Then, in 1988, the rock world hit the jackpot when superstars George Harrison, Tom Petty, Roy Orbison, Bob Dylan and Jeff Lynne formed The Traveling Wilburys. Again, these immensely famous, talented and respected people formed a super group that still seems too good to be true to this day. Their unbelievable union created two albums that were repackaged in 2007 with bonus material, which sold surprisingly well for a reissue. Like The Highwaymen, their voices blended amazingly well together as if they were meant to be a group.

Album Sales Update: July 2009

July 11, 2009 // 10 Comments

It’s time for an album sales update, our first since May 23. Brad Paisley is off to a strong start with American Saturday Night, selling 130k in its first week. That’s about 70k less than his previous two studio albums – Time Well Wasted and 5th Gear – opened with, but not a terrible drop-off, considering the state of the music market.

Meanwhile, the new studio albums by Rascal Flatts and Keith Urban are slowing down considerably, now being outpaced on a weekly basis by 2008 releases by Taylor Swift, Zac Brown Band, Darius Rucker and Lady Antebellum.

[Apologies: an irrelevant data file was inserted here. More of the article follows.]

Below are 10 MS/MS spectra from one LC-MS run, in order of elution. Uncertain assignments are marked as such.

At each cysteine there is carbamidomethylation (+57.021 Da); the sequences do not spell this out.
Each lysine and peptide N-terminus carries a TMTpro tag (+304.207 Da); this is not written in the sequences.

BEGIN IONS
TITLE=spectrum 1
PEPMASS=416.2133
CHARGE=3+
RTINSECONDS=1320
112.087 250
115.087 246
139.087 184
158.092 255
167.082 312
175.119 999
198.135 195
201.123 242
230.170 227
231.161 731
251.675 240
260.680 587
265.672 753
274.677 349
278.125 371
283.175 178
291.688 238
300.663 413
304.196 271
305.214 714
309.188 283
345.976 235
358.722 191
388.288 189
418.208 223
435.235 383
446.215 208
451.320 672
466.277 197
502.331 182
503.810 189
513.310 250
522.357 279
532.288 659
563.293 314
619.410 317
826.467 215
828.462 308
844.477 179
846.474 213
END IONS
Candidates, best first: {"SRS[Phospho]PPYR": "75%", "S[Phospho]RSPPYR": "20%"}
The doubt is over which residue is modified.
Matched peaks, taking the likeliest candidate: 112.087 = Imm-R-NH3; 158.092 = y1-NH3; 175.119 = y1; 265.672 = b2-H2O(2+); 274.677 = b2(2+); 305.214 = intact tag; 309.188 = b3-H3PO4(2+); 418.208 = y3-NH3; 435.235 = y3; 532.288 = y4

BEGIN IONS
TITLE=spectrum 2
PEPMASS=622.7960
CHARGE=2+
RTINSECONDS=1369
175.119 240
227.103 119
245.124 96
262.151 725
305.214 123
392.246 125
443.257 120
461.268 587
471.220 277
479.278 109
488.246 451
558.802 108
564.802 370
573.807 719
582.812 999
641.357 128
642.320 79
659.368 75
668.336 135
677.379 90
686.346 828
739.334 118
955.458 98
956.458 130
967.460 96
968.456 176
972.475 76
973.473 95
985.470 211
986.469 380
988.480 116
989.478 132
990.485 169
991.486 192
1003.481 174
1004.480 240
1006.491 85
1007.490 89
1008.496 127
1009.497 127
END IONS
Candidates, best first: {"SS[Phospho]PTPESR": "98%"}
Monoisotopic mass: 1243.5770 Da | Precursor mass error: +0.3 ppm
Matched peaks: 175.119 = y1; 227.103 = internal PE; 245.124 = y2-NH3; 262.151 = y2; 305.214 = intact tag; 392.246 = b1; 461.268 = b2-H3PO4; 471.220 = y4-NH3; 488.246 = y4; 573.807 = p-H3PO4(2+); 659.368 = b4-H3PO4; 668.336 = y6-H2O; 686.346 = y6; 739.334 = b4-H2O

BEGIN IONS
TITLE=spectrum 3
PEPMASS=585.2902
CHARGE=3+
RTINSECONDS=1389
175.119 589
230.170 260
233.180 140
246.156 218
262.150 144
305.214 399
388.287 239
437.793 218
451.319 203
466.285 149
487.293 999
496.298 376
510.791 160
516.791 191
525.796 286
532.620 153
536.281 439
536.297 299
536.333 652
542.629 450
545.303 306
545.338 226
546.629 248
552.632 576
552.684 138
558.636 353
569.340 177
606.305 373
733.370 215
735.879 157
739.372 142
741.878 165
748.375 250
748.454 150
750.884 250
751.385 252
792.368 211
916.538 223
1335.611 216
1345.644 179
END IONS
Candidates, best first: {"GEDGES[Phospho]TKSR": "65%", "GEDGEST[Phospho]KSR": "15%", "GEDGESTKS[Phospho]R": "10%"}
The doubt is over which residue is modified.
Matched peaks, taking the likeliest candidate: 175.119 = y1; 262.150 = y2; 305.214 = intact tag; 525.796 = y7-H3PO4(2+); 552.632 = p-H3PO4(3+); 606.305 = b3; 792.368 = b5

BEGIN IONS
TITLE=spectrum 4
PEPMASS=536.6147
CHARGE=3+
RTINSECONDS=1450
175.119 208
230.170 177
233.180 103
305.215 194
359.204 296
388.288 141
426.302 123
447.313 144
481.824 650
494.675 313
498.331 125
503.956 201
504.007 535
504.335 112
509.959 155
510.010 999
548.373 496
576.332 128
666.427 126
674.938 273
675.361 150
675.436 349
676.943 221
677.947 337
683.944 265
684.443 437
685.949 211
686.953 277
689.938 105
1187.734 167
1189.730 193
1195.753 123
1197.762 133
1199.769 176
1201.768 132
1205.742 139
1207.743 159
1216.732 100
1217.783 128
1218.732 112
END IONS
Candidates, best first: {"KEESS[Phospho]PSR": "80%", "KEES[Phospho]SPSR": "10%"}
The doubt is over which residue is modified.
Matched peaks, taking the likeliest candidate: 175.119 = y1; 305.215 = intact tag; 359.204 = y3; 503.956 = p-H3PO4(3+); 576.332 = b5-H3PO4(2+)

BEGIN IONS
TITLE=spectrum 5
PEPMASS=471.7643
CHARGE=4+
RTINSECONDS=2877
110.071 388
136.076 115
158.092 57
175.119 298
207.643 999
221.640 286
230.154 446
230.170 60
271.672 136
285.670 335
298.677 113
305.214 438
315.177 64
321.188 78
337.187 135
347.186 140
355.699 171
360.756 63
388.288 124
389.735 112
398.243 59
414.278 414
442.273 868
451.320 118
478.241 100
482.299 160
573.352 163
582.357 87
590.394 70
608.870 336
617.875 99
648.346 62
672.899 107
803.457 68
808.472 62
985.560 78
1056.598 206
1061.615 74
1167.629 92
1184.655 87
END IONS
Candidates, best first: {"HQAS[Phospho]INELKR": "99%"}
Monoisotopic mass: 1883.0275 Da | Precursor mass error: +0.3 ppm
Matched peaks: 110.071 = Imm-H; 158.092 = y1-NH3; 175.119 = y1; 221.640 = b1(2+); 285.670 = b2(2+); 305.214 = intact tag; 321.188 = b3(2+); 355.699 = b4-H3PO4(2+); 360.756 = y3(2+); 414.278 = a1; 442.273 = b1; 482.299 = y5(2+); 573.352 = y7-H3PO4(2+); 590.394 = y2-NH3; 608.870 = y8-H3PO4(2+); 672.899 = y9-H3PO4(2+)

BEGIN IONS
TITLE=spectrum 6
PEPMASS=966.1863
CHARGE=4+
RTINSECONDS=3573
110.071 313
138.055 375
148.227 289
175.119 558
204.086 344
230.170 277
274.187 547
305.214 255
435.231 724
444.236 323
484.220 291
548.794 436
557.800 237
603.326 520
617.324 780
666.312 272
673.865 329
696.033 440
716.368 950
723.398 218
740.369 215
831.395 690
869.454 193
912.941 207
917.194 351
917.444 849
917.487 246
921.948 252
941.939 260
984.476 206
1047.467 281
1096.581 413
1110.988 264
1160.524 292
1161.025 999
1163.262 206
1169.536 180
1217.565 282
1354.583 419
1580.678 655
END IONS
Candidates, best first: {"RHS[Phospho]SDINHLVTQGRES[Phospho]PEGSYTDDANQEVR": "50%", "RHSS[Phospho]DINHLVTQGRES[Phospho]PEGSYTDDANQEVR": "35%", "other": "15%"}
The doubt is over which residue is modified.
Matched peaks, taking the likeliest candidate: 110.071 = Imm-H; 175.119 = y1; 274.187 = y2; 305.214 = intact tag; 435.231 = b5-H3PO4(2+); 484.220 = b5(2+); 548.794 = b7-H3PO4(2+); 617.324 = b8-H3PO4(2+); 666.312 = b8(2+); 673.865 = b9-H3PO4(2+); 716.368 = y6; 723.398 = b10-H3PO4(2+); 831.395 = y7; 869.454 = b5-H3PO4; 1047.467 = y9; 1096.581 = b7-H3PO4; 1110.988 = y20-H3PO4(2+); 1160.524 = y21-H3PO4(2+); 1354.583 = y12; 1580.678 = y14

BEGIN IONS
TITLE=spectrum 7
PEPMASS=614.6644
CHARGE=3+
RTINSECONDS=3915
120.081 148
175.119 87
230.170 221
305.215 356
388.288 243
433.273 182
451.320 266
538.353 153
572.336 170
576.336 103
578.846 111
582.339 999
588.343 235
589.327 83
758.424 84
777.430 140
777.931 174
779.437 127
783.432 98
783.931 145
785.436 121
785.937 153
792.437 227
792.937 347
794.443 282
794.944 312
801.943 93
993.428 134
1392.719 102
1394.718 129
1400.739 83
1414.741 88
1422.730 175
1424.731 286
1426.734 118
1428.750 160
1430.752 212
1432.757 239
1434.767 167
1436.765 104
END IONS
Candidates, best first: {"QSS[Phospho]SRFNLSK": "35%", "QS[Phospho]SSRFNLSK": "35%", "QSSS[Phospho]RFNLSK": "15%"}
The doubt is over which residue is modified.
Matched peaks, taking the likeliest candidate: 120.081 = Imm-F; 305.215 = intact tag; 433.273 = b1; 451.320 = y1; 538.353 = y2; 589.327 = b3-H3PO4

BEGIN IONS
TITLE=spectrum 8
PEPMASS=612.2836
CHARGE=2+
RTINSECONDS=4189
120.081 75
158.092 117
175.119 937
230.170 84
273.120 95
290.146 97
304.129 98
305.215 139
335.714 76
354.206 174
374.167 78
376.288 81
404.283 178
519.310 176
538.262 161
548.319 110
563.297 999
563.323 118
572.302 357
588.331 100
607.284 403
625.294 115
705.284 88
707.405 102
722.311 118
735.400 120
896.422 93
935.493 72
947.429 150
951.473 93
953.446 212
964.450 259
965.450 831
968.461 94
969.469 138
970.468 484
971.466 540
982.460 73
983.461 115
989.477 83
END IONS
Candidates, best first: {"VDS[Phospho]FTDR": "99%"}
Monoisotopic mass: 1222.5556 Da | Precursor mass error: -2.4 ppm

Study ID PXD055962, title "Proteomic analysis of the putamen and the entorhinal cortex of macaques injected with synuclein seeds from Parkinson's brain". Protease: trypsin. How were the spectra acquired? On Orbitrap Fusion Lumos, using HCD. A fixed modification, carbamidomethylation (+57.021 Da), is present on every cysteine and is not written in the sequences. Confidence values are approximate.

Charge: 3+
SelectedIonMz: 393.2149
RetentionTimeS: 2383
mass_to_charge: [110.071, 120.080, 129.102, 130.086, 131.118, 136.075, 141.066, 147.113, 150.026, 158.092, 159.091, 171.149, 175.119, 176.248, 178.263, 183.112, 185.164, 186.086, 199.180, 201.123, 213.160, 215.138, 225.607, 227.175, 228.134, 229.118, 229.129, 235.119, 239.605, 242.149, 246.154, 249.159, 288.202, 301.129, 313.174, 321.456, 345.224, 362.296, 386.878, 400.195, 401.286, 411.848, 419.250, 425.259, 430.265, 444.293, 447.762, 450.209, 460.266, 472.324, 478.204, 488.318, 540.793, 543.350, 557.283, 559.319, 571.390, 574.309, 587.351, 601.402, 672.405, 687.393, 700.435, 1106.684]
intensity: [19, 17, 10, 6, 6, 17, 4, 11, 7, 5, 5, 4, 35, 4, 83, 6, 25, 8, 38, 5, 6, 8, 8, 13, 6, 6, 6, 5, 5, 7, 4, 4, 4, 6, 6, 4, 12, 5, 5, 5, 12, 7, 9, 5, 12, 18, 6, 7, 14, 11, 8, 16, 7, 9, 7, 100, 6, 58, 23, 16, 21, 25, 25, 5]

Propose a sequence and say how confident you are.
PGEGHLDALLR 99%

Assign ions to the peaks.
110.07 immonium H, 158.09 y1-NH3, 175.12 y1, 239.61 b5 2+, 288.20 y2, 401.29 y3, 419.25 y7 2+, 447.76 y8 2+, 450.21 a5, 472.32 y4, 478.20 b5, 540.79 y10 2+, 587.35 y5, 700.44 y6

Among younger acts with a new album in 2009, the most impressive sales are coming from Jason Aldean, while 2008 releases from Kellie Pickler, Billy Currington, and Randy Houser are showing new signs of life.

Biggest disappointments? It’s hard not to look in the direction of Martina McBride, who has barely cleared the 100k mark on her new studio set. Lee Ann Womack’s 2008 set just made it over that mark, too. Then again, one only needs to have sold 455 copies to make the chart this week, with the anchor position going to Wynonna with that total. Her covers album Sing – Chapter 1 has sold 41k to date.